Nigeria’s election usually suffer Limited resources, decayed infrastructure, remote polling stations, poor telecommunications, the lack of census and proper documents and the inexperience of both the election commission, which the electorate daunts to over come. The organization of that election is monumental: It requires planning, appraisal, coordination, facilities, logistics, equipment, observers (local and international), mobilization of security officers, and many more tasks failed to give comprehensive analysis…There was no illusion; this gave a walk in the dark.

These protests and complaints about irregularities in the April 2007 poll seem to have become a post-election pattern in the immediate aftermath of all elections in this country. The ruling Party also protested the election results with the threat of the use of force when it lost the peoples’ mandate in 2003. In subsequent elections, this party has always won, and some have taken the post–election protests as the losers’ “sour grapes.

However, the losers may turn out to have good justification for their protests and complaints when flaws and shortcomings of the electoral process have been carefully examined.

The international communities have stated that the INEC lacks confidence in its impartiality among election stakeholders. All the institutions involved in the appointment of its members are dominated by the ruling Party; PDP and two of its members only are associated with the opposition Party. The membership of its standing committees is dominated by the same ruling party, yet the voting system is shaky enough to warrant serious concern.

We are concerned that in the name of efficiency, important political considerations are not being given the deliberation they require. The most important consideration, inside “nigeria4betterrule” opinion, is whether or not electoral reforms contribute to enhancing the participation of the citizens of Nigeria in the political and electoral process and to the creation of a modern process which recognizes the right of all members of the polity to elect and to be elected and provides enabling legislation for these rights to be exercised.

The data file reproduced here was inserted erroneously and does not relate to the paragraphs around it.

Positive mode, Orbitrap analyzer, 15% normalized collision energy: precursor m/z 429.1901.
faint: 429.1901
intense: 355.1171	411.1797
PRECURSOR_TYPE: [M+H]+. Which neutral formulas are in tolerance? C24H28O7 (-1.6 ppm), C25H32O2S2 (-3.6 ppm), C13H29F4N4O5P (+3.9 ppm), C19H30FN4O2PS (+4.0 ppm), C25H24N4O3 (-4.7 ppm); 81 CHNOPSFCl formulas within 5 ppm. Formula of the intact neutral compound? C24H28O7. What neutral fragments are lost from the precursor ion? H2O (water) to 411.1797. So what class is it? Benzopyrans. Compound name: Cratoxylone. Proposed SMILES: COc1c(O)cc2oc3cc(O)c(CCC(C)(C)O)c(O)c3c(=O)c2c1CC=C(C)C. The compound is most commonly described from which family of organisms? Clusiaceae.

In this regard, we express some concern about the conception presented in the introduction to the opinion analysts’ report, according to which “a fully modern, effective, independent and objective structure for the conduct of elections will facilitate the development and implementation of reforms to that system.” Such a conception seems to belittle, if not undermine, the crucial role of the National Assembly in the development of political and electoral reforms.

While everybody can applaud the effort of the Nigerian people in participating in these elections, the process really did not meet the hopes and the standards the Nigerians themselves .All Nigerians, no matter how they voted, need to have confidence that when they cast their ballot, their voice is heard. Indeed. There are Yar’Adua critics who probably never will accept the April 2007 elections results. And the systemic problems that do exist – secretive voting technologies, the opportunity for partisan hacks to engage in voter suppression – will allow these people to hang on to their worst fears and to continue to share look-at-this! But the evidence to date is that the election results were rigged and produced by a flawed system

Nigeria should prepare and standardize the election procedures. The custody, the security and the procedures of counting of the ballots, the training of the staff, detecting and deterring to vote more than once, chronicling problems and resolving conflicts at the polling station are only a few of many tasks that would require identifying and prescribing standardized procedures. All of these tasks consist of minute details that need planning. If these procedures are not standardized, each polling station would be implementing a separate procedure and that could be enough grounds to contaminate.

Standardizing the system and the procedures across the system would enhance the voting efficiency, the transparency and the fairness. Whenever the standard is established, there would be less chaos and less improvisation, and any deviations can be analyzed, evaluated and assessed against the prescribed standard.